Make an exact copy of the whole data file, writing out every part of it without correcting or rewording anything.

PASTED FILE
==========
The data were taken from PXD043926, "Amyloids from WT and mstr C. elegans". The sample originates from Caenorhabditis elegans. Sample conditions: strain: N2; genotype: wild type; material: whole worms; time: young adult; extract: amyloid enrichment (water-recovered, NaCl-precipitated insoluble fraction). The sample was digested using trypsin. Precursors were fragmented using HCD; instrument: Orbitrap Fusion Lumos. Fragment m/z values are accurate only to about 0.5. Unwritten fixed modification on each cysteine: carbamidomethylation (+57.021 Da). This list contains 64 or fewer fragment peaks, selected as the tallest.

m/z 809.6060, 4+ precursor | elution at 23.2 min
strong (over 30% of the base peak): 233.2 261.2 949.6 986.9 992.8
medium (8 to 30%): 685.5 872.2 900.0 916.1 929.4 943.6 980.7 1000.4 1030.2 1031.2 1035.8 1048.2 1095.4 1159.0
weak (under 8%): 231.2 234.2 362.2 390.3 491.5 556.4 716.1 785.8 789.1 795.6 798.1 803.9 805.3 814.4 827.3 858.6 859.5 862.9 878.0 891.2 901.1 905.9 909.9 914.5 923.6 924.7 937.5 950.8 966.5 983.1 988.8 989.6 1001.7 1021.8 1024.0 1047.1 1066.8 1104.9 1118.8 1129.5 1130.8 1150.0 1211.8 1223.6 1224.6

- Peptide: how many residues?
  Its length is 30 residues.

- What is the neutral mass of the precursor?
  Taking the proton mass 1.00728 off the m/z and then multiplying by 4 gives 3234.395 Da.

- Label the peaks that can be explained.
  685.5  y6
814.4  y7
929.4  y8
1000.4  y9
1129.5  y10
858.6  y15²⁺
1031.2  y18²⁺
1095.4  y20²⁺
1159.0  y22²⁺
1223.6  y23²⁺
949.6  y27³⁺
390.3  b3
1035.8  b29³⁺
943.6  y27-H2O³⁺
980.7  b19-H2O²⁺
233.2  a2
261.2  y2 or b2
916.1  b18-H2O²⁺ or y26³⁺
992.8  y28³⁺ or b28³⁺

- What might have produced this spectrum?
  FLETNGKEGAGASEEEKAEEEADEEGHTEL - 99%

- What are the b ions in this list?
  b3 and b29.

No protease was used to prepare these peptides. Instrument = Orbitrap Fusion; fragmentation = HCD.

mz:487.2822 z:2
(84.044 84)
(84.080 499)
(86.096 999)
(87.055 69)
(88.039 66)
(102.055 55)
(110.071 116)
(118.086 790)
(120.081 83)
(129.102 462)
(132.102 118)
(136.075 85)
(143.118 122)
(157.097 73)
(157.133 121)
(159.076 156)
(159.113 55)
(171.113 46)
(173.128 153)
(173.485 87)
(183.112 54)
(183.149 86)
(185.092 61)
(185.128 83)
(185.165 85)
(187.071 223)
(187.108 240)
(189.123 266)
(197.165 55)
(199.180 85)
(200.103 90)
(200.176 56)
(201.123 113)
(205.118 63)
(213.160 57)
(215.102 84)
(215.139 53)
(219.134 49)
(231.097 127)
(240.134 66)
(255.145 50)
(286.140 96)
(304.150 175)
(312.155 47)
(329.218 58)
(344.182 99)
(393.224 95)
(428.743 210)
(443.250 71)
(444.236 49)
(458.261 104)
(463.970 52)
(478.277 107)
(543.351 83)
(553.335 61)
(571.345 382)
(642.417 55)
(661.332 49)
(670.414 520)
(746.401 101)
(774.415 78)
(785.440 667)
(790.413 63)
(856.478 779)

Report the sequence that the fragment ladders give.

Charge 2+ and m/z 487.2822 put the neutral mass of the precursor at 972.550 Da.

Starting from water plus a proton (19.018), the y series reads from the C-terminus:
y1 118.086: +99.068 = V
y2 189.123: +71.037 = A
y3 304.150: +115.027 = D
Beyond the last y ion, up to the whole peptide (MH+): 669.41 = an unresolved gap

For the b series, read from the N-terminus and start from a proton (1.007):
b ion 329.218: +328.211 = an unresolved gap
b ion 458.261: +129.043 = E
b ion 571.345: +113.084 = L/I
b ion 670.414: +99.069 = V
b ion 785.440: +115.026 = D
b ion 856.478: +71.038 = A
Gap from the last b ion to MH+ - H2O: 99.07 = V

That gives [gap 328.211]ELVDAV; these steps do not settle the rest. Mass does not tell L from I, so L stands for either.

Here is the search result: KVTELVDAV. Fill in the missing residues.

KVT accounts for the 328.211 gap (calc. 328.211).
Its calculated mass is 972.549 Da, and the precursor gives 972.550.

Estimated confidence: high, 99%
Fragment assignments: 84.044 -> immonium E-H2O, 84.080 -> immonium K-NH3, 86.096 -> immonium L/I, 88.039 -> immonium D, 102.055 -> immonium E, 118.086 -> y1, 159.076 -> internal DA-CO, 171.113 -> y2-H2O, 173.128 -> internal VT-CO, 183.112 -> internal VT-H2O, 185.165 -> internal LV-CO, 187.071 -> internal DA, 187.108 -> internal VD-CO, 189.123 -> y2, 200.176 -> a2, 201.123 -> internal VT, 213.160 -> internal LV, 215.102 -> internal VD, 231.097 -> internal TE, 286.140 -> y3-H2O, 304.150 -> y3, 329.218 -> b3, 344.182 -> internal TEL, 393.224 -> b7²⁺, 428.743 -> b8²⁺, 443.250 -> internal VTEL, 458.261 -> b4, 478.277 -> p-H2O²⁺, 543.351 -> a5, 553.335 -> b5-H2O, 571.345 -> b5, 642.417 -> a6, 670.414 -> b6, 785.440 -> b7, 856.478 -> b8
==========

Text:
The data were taken from PXD043926, "Amyloids from WT and mstr C. elegans". The sample originates from Caenorhabditis elegans. Sample conditions: strain: N2; genotype: wild type; material: whole worms; time: young adult; extract: amyloid enrichment (water-recovered, NaCl-precipitated insoluble fraction). The sample was digested using trypsin. Precursors were fragmented using HCD; instrument: Orbitrap Fusion Lumos. Fragment m/z values are accurate only to about 0.5. Unwritten fixed modification on each cysteine: carbamidomethylation (+57.021 Da). This list contains 64 or fewer fragment peaks, selected as the tallest.

m/z 809.6060, 4+ precursor | elution at 23.2 min
strong (over 30% of the base peak): 233.2 261.2 949.6 986.9 992.8
medium (8 to 30%): 685.5 872.2 900.0 916.1 929.4 943.6 980.7 1000.4 1030.2 1031.2 1035.8 1048.2 1095.4 1159.0
weak (under 8%): 231.2 234.2 362.2 390.3 491.5 556.4 716.1 785.8 789.1 795.6 798.1 803.9 805.3 814.4 827.3 858.6 859.5 862.9 878.0 891.2 901.1 905.9 909.9 914.5 923.6 924.7 937.5 950.8 966.5 983.1 988.8 989.6 1001.7 1021.8 1024.0 1047.1 1066.8 1104.9 1118.8 1129.5 1130.8 1150.0 1211.8 1223.6 1224.6

- Peptide: how many residues?
  Its length is 30 residues.

- What is the neutral mass of the precursor?
  Taking the proton mass 1.00728 off the m/z and then multiplying by 4 gives 3234.395 Da.

- Label the peaks that can be explained.
  685.5  y6
814.4  y7
929.4  y8
1000.4  y9
1129.5  y10
858.6  y15²⁺
1031.2  y18²⁺
1095.4  y20²⁺
1159.0  y22²⁺
1223.6  y23²⁺
949.6  y27³⁺
390.3  b3
1035.8  b29³⁺
943.6  y27-H2O³⁺
980.7  b19-H2O²⁺
233.2  a2
261.2  y2 or b2
916.1  b18-H2O²⁺ or y26³⁺
992.8  y28³⁺ or b28³⁺

- What might have produced this spectrum?
  FLETNGKEGAGASEEEKAEEEADEEGHTEL - 99%

- What are the b ions in this list?
  b3 and b29.

No protease was used to prepare these peptides. Instrument = Orbitrap Fusion; fragmentation = HCD.

mz:487.2822 z:2
(84.044 84)
(84.080 499)
(86.096 999)
(87.055 69)
(88.039 66)
(102.055 55)
(110.071 116)
(118.086 790)
(120.081 83)
(129.102 462)
(132.102 118)
(136.075 85)
(143.118 122)
(157.097 73)
(157.133 121)
(159.076 156)
(159.113 55)
(171.113 46)
(173.128 153)
(173.485 87)
(183.112 54)
(183.149 86)
(185.092 61)
(185.128 83)
(185.165 85)
(187.071 223)
(187.108 240)
(189.123 266)
(197.165 55)
(199.180 85)
(200.103 90)
(200.176 56)
(201.123 113)
(205.118 63)
(213.160 57)
(215.102 84)
(215.139 53)
(219.134 49)
(231.097 127)
(240.134 66)
(255.145 50)
(286.140 96)
(304.150 175)
(312.155 47)
(329.218 58)
(344.182 99)
(393.224 95)
(428.743 210)
(443.250 71)
(444.236 49)
(458.261 104)
(463.970 52)
(478.277 107)
(543.351 83)
(553.335 61)
(571.345 382)
(642.417 55)
(661.332 49)
(670.414 520)
(746.401 101)
(774.415 78)
(785.440 667)
(790.413 63)
(856.478 779)

Report the sequence that the fragment ladders give.

Charge 2+ and m/z 487.2822 put the neutral mass of the precursor at 972.550 Da.

Starting from water plus a proton (19.018), the y series reads from the C-terminus:
y1 118.086: +99.068 = V
y2 189.123: +71.037 = A
y3 304.150: +115.027 = D
Beyond the last y ion, up to the whole peptide (MH+): 669.41 = an unresolved gap

For the b series, read from the N-terminus and start from a proton (1.007):
b ion 329.218: +328.211 = an unresolved gap
b ion 458.261: +129.043 = E
b ion 571.345: +113.084 = L/I
b ion 670.414: +99.069 = V
b ion 785.440: +115.026 = D
b ion 856.478: +71.038 = A
Gap from the last b ion to MH+ - H2O: 99.07 = V

That gives [gap 328.211]ELVDAV; these steps do not settle the rest. Mass does not tell L from I, so L stands for either.

Here is the search result: KVTELVDAV. Fill in the missing residues.

KVT accounts for the 328.211 gap (calc. 328.211).
Its calculated mass is 972.549 Da, and the precursor gives 972.550.

Estimated confidence: high, 99%
Fragment assignments: 84.044 -> immonium E-H2O, 84.080 -> immonium K-NH3, 86.096 -> immonium L/I, 88.039 -> immonium D, 102.055 -> immonium E, 118.086 -> y1, 159.076 -> internal DA-CO, 171.113 -> y2-H2O, 173.128 -> internal VT-CO, 183.112 -> internal VT-H2O, 185.165 -> internal LV-CO, 187.071 -> internal DA, 187.108 -> internal VD-CO, 189.123 -> y2, 200.176 -> a2, 201.123 -> internal VT, 213.160 -> internal LV, 215.102 -> internal VD, 231.097 -> internal TE, 286.140 -> y3-H2O, 304.150 -> y3, 329.218 -> b3, 344.182 -> internal TEL, 393.224 -> b7²⁺, 428.743 -> b8²⁺, 443.250 -> internal VTEL, 458.261 -> b4, 478.277 -> p-H2O²⁺, 543.351 -> a5, 553.335 -> b5-H2O, 571.345 -> b5, 642.417 -> a6, 670.414 -> b6, 785.440 -> b7, 856.478 -> b8